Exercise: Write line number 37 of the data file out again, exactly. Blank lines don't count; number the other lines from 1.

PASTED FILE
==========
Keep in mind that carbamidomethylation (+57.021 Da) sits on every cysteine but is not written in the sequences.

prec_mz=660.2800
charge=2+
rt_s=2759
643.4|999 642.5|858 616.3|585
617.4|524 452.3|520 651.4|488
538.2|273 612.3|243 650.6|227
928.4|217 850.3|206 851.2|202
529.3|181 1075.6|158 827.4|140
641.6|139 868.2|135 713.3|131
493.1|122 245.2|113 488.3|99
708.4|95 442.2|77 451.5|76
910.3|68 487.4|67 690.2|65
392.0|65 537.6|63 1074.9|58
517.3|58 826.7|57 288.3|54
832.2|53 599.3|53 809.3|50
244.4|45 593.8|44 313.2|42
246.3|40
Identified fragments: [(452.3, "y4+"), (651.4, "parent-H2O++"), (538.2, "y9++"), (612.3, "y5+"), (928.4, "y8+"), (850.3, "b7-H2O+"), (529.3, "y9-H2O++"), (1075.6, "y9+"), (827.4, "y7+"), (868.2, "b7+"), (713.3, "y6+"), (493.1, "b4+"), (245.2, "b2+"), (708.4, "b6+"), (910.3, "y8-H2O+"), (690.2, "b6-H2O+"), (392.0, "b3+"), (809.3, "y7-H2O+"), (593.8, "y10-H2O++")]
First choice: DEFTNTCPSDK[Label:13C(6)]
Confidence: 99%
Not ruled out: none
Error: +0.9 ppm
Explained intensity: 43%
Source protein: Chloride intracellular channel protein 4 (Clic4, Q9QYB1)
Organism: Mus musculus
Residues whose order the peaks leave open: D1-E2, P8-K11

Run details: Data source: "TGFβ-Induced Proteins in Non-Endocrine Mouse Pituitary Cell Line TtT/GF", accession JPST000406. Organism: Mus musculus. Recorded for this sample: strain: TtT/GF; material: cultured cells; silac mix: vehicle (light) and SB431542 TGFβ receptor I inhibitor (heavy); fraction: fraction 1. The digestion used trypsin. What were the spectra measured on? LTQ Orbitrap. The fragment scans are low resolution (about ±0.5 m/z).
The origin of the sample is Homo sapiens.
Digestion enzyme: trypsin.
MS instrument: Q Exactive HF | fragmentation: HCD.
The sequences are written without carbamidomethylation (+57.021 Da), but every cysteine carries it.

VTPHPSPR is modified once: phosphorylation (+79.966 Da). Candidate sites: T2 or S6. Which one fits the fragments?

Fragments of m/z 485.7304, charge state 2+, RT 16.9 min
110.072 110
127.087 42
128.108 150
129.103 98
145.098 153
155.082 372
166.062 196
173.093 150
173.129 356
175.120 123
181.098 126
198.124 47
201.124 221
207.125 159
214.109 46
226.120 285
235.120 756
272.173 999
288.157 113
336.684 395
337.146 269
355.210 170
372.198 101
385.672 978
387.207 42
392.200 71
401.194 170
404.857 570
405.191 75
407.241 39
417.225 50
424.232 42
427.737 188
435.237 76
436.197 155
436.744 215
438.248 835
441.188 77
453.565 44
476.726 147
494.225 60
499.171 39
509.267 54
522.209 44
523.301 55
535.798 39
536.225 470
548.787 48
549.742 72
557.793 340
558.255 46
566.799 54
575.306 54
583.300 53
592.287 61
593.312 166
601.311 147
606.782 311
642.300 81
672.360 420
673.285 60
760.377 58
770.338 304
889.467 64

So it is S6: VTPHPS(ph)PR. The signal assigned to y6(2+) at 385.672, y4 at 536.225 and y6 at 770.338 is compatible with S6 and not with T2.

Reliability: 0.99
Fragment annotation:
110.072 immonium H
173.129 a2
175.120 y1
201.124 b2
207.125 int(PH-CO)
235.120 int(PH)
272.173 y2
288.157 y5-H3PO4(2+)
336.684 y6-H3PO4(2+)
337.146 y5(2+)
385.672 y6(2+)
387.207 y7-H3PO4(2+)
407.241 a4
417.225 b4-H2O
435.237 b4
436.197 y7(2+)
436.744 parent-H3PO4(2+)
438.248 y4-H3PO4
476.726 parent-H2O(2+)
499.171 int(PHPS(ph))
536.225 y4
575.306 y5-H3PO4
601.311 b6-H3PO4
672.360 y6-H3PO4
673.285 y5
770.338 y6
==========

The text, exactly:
128.108 150